TH: The trend throughout the late 1980s and the 1990s was towards more rational, logical, modular and universal systems. The idea was to provide a simple but realistic means of resolving the usual game questions about combat, success rolls, and so on. Some did fairly well at this task, others didn't.Along the way, something was lost. Perhaps the problem was with the idea of "realism". Different games have their own reality. A system like GURPS, for example, is necessarily atheistic. Characters are defined in 20th century terms, and GURPS handles fate, luck, magic and so on rather clunkily. It's just a patch, and in a "universal" system it's hard to see any other way of doing that.In DW, we need to capture the spirit of the time and the place and build it into the rules from the ground up. Heroes can wrestle with giants because they have great spirits. Hannibal could freeze a man into an ice statue, not because he was a sorceror, but because he was Hannibal. "My strength is as the strength of ten because my heart is pure," should be in the rules from the start, not as a "Pure of Heart" advantage (gives x10 ST).The best example of this, for me, was the Judge Dredd system. It was simple, it was stripped down, it gave everybody a special angle or talent, and it captured perfectly the "reality" that an unarmed Judge can take out a dozen thugs with tommyguns any day of the week. That's the advantage of a focussed system done well.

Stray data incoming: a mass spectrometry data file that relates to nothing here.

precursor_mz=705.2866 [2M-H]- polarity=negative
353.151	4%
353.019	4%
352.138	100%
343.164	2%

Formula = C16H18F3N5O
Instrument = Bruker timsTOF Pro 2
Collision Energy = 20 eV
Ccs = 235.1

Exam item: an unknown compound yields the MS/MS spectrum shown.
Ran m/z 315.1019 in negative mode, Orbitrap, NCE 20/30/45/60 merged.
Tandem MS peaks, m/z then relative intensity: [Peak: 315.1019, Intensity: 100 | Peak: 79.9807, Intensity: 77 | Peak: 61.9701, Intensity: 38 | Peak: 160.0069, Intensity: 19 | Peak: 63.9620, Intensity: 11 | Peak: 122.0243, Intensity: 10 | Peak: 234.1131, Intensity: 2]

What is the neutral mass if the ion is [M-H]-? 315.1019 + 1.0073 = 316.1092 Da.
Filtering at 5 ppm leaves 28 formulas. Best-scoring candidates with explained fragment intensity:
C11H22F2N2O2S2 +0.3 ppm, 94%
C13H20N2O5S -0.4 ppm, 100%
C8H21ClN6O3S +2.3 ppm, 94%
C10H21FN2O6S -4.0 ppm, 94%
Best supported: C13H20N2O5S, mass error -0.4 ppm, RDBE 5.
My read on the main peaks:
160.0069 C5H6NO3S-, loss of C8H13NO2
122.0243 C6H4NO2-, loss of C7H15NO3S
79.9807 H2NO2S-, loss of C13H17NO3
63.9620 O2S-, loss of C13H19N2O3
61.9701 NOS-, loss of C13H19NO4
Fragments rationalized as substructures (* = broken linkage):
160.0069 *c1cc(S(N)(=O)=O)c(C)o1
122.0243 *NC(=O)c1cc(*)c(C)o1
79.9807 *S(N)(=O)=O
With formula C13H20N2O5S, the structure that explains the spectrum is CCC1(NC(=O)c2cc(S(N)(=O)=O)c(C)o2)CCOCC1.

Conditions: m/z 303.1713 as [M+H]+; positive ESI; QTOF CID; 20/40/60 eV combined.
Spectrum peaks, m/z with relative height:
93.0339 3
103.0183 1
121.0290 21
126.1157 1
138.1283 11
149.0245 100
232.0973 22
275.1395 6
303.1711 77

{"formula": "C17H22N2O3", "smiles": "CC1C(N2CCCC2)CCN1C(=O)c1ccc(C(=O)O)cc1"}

DM: Or another example from Robin of Sherwood... Little John is wrestling with a stranger. It's an edgy situation, a "friendly" match but not very friendly, as they don't know who the guy is and they may very well rob him later. Then, angered by something or other, the stranger suddenly lifts Little John clear of the ground and throws him down. A conclusive victory (and very effective visually, as I recall, because of the sun behind them as the stranger lifts LJ aloft). Everyone sees this and, stunned, they go down on their knees, now recognizing the stranger as Richard the Lionheart.At the time, we talked about this kind of thing being represented by "myth levels". If I'm myth level 10 and you're myth level 0, you will not beat me in a fight even if you do have a much higher weapon skill.It's back again to the idea that characters must be able to affect the narrative directly.

PM: What's the 'narrative'? I think it's dangerous to refer to characters affecting the narrative, because it seems to get people thinking in terms of manipulating their characters to make a story, which is different to immersing yourself in the character in the setting, and trusting in natural human processes to sort a narrative out of what happens.